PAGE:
Many students in Australian schools are learning English as an additional language or dialect (EAL/D)*. EAL/D learners are students whose first language is a language other than Standard Australian English and who require additional support to assist them to develop English language proficiency.
EAL/D students come from diverse backgrounds and may include:
- overseas- and Australian-born children whose first language is a language other than English
- Aboriginal and Torres Strait Islander students whose first language is an Indigenous language, including traditional languages
- Aboriginal and Torres Strait Islander students whose first language is Aboriginal English, including creoles and related varieties.
EAL/D learners enter Australian schools at different ages and stages of schooling and at different stages of English language learning. They have diverse talents and capabilities and a range of prior learning experiences and levels of literacy in their first language and in English. EAL/D students represent a significant and growing percentage of learners in NSW schools. For some, school is the only place they use English.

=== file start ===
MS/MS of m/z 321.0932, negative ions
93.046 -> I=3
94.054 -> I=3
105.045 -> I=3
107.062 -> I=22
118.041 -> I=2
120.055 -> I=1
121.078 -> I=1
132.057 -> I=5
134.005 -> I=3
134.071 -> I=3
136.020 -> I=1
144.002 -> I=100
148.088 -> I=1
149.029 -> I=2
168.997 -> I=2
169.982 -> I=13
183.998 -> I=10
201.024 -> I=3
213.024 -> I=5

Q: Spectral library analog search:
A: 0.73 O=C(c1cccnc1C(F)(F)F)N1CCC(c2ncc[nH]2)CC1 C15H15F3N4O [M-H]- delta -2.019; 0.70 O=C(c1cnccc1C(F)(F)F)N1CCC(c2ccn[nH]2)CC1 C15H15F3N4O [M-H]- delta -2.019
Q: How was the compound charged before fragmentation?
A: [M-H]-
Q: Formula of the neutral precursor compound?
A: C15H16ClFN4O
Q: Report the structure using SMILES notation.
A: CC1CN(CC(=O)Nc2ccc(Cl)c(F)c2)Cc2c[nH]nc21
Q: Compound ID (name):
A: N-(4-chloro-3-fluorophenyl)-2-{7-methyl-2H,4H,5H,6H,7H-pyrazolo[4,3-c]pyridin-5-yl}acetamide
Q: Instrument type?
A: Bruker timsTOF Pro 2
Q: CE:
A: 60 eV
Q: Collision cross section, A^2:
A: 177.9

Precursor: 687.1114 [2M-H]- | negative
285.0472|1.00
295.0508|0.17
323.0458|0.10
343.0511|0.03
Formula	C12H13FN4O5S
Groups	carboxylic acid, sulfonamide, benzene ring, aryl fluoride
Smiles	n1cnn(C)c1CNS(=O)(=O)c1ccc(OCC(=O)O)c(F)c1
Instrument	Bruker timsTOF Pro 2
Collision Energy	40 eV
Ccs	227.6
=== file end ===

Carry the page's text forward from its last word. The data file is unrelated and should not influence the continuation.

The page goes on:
EAL/D learners are simultaneously learning a new language and the knowledge, understanding and skills of the Science K–10 (incorporating Science and Technology K–6) Syllabus through that new language. They require additional time and support, along with informed teaching that explicitly addresses their language needs, and assessments that take into account their developing language proficiency.
* EAL/D is the term adopted by all Australian schools as part of the national education reform agenda of developing a K–12 Australian curriculum. The term English as an additional language or dialect (EAL/D) may be used interchangeably with the following terms: English as a second language (ESL), English language learners (ELL), English as an additional language (EAL) or English as an additional dialect (EAD).